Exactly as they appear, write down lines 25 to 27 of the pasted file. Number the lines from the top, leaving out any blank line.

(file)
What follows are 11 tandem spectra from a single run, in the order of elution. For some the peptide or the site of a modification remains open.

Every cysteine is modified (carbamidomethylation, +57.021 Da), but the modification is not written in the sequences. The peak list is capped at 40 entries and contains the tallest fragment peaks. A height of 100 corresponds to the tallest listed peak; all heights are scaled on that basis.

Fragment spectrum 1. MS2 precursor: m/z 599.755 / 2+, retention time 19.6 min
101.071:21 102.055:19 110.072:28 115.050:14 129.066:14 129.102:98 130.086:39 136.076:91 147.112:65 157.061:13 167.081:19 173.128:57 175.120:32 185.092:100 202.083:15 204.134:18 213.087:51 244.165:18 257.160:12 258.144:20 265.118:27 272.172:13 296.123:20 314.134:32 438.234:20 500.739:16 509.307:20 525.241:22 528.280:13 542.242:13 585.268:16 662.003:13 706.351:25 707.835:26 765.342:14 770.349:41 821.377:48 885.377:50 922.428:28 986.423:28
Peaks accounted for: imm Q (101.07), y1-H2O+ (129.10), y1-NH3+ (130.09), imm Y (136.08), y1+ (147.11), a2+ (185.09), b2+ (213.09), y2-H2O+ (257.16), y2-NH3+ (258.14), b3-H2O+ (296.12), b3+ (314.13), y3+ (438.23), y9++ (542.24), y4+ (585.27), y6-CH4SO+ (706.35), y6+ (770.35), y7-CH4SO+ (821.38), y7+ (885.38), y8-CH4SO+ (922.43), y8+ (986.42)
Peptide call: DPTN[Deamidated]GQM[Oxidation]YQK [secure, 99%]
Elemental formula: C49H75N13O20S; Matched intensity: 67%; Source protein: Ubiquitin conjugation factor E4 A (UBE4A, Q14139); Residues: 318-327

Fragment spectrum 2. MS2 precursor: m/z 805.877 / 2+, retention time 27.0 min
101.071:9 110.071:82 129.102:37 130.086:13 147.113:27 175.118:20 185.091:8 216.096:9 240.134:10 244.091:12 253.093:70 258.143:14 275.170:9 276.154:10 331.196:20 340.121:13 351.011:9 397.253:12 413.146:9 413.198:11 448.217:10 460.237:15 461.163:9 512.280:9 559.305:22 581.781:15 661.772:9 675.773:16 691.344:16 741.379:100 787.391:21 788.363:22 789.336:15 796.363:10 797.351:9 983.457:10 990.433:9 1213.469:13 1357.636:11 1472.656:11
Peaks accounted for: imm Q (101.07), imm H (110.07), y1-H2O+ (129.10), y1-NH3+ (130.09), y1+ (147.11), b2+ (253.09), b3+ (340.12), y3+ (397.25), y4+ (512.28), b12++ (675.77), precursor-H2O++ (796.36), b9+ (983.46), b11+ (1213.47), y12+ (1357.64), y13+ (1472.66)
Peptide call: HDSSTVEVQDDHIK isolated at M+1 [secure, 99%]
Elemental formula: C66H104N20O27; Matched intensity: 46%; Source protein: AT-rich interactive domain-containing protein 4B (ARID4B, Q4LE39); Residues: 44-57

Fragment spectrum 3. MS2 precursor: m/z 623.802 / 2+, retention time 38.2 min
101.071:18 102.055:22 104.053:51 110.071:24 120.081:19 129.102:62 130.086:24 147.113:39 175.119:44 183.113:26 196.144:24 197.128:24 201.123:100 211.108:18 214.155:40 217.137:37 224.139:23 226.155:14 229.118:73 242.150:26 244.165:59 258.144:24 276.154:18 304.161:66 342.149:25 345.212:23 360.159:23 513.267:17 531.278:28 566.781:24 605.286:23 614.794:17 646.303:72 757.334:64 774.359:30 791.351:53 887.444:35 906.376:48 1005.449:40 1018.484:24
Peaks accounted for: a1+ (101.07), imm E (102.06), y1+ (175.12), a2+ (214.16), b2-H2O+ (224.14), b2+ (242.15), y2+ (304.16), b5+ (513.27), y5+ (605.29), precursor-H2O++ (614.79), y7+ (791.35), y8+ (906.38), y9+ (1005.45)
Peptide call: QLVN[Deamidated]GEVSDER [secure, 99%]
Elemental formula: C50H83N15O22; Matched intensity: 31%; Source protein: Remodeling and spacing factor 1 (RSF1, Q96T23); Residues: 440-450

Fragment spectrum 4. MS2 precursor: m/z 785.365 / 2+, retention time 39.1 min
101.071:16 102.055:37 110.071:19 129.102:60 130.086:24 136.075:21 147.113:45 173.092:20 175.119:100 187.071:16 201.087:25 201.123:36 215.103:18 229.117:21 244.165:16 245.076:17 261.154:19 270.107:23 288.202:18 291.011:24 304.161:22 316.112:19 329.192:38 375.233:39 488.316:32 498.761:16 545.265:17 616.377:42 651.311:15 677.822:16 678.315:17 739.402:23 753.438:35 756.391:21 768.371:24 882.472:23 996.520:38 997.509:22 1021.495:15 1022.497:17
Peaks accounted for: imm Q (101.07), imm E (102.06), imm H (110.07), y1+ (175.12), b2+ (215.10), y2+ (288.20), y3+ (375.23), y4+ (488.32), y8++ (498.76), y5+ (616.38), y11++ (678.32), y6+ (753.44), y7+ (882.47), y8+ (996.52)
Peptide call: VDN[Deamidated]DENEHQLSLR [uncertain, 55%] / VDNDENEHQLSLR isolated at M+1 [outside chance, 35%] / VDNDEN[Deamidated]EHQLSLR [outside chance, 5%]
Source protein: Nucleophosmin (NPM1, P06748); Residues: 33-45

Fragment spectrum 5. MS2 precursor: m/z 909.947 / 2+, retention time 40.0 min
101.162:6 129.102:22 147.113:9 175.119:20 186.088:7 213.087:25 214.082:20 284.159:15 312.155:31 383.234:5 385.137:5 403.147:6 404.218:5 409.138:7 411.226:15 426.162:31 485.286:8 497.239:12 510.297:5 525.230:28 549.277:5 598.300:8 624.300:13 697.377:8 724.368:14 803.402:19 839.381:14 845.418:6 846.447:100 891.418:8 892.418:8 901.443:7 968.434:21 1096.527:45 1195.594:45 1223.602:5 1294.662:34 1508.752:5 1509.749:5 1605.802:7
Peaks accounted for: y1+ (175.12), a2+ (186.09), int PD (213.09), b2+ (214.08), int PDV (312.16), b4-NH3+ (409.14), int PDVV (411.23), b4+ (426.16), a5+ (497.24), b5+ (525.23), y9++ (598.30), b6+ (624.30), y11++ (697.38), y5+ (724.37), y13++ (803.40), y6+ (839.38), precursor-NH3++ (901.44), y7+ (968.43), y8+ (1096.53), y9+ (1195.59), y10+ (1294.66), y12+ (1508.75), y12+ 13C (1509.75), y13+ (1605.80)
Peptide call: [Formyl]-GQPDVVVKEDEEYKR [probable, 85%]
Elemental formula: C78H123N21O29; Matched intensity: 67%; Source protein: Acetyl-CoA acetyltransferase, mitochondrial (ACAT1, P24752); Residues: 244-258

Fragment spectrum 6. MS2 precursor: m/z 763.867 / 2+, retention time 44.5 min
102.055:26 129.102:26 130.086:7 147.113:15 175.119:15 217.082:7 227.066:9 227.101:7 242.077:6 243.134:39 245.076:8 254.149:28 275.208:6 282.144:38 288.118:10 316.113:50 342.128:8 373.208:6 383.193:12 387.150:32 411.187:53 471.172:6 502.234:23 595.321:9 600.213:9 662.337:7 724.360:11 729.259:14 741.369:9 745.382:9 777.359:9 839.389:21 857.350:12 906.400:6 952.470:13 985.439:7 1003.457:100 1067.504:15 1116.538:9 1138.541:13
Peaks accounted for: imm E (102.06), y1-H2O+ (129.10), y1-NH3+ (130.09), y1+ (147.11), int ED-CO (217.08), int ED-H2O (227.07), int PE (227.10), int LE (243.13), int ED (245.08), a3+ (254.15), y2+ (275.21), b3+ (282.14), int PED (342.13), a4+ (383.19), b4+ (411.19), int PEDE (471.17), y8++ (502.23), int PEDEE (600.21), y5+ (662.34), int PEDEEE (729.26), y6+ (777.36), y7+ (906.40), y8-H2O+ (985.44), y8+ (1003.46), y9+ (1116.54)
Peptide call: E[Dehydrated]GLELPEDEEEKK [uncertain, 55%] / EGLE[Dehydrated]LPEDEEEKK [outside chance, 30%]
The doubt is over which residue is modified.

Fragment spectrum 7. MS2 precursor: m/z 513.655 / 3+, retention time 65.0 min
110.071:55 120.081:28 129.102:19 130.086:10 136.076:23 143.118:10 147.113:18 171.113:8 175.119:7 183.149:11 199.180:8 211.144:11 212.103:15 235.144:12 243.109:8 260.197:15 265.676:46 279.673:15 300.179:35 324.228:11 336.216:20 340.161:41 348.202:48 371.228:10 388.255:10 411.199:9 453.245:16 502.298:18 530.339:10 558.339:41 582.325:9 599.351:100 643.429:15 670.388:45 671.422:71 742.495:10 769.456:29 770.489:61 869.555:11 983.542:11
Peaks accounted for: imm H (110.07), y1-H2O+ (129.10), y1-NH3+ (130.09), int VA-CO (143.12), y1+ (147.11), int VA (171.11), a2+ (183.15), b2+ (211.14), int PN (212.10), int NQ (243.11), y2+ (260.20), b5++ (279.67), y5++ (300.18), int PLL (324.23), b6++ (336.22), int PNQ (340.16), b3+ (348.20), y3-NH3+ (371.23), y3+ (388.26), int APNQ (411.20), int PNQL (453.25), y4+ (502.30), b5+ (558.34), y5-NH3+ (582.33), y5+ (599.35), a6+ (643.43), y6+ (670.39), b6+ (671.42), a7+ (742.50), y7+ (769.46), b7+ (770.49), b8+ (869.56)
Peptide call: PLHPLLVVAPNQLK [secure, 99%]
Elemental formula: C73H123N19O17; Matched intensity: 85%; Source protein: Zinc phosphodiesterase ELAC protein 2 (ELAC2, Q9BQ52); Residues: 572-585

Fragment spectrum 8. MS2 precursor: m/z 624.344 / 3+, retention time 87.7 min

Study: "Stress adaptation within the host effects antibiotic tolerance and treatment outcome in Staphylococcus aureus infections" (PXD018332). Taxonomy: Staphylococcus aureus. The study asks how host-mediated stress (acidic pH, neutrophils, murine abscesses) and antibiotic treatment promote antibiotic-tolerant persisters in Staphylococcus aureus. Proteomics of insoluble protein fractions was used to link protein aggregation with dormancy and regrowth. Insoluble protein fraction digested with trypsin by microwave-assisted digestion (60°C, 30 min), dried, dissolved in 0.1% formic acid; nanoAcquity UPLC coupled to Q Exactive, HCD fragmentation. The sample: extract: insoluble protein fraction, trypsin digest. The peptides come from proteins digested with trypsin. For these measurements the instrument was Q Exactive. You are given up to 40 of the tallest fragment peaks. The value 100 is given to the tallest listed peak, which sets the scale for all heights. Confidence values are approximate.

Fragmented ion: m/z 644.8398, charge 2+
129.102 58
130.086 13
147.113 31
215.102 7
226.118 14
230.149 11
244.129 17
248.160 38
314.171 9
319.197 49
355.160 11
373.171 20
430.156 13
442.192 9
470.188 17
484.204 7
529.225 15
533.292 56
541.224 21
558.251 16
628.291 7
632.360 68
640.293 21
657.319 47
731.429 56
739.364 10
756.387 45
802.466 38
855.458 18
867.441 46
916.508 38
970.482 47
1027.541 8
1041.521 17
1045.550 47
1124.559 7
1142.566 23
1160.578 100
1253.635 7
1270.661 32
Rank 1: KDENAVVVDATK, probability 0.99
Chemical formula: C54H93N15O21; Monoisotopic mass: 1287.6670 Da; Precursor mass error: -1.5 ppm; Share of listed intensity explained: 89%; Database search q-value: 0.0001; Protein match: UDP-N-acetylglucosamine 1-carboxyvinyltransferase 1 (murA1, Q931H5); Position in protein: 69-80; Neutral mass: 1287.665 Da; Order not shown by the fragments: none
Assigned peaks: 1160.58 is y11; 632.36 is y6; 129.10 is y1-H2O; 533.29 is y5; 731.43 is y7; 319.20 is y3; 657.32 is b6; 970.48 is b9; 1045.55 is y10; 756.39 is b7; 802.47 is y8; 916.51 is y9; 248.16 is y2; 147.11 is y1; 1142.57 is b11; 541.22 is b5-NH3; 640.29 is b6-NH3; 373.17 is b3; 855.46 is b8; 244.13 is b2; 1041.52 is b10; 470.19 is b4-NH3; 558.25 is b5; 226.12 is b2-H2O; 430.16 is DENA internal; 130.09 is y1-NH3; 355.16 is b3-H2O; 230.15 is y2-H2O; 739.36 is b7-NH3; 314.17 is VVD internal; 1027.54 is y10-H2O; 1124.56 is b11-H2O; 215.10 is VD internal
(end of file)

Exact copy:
Peaks accounted for: y1+ (175.12), a2+ (186.09), int PD (213.09), b2+ (214.08), int PDV (312.16), b4-NH3+ (409.14), int PDVV (411.23), b4+ (426.16), a5+ (497.24), b5+ (525.23), y9++ (598.30), b6+ (624.30), y11++ (697.38), y5+ (724.37), y13++ (803.40), y6+ (839.38), precursor-NH3++ (901.44), y7+ (968.43), y8+ (1096.53), y9+ (1195.59), y10+ (1294.66), y12+ (1508.75), y12+ 13C (1509.75), y13+ (1605.80)
Peptide call: [Formyl]-GQPDVVVKEDEEYKR [probable, 85%]
Elemental formula: C78H123N21O29; Matched intensity: 67%; Source protein: Acetyl-CoA acetyltransferase, mitochondrial (ACAT1, P24752); Residues: 244-258